Do you remember all those men and women in the Gospel whose lives were forgiven, healed, transformed by Jesus? Do you remember their own answers when asked, “What has happened to you”? They didn’t prepare a power point presentation with 10 or 20 bullets.

They didn’t circulate a resumé with all of Jesus’s wonders. They didn’t request Temple or synagogue time to lecture or advertise what Jesus had done to them.

Very much like many other folks in the gospels, they all gave very short, yet revealing answers: “See? I was blind, but now I can see!” “See? My legs were frozen, but now I can walk.” “See? I was a 0 to the left, now I am a child of God.”

 Friends, do the same when asked –say just what’s in your heart, what best represents a significant change in your life, and let a heavenly spark glow in your eyes! It’s more than enough!

God simply gave Moses a name –and a very short one indeed —yet a name that summed up all that God is, for that Biblical “I AM” means “I was, and I am, and I will ever be.” And the people if Israel in bondage immediately understood.


In a few weeks we will have a very special Sunday to officially welcome new members. Some of them come to us from sister Methodist churches. Others do not.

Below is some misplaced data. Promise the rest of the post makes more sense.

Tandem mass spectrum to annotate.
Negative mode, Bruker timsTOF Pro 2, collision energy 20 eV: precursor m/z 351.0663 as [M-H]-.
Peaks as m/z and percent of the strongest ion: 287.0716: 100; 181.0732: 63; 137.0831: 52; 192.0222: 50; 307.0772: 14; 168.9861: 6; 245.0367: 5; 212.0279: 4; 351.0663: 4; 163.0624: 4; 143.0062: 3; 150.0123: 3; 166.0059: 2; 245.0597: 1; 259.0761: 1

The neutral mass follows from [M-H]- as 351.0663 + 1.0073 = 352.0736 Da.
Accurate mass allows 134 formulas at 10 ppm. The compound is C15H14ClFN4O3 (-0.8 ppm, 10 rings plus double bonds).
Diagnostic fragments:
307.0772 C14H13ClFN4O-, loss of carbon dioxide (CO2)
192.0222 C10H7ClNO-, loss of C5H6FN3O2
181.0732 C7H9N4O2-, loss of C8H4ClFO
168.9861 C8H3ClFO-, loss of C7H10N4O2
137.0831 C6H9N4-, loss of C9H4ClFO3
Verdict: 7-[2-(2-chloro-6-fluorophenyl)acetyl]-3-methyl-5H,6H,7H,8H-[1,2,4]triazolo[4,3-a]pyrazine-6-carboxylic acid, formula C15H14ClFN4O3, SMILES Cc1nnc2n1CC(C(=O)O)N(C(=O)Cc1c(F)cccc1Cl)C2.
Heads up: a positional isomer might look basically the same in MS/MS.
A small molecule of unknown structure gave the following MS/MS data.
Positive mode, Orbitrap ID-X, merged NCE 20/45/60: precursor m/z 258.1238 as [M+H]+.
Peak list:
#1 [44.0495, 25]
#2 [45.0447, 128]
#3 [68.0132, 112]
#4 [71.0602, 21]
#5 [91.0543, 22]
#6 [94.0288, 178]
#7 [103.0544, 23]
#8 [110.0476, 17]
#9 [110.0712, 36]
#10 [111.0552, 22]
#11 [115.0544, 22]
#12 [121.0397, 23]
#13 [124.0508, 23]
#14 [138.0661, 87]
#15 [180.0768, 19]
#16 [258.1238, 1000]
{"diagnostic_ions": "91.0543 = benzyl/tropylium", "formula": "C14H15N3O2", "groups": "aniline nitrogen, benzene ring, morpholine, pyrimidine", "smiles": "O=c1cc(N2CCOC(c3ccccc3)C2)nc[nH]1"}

During my rookie years as a pastor, I used to plan big for such an occasion. Sort of 101s and 202s series with plenty of Methodist history, Methodist doctrine, Methodist discipline, Methodist tradition, Methodist expectations, and so forth.

But over the years I learned that no matter how important all that information, all that training could be, folks were anxious to join our congregation just because they felt so welcomed and loved and appreciated.

Take my word — we will circulate specific information, and we will plan for a special time when our new friends have a formal opportunity to explore more about our rich tradition and lifestyle, yet all they want to make sure of is that each of us here in this sacred place has a warm, grateful, welcoming heart for them too.

So, whenever someone may approach you to ask, “And what is that you believe in there?”, please remember to answer short and to the point with these words, “My friend, please let me tell you in whom I believe!”

“Would you like to meet Him today?”

Friends, you answer truly matters, and a great deal!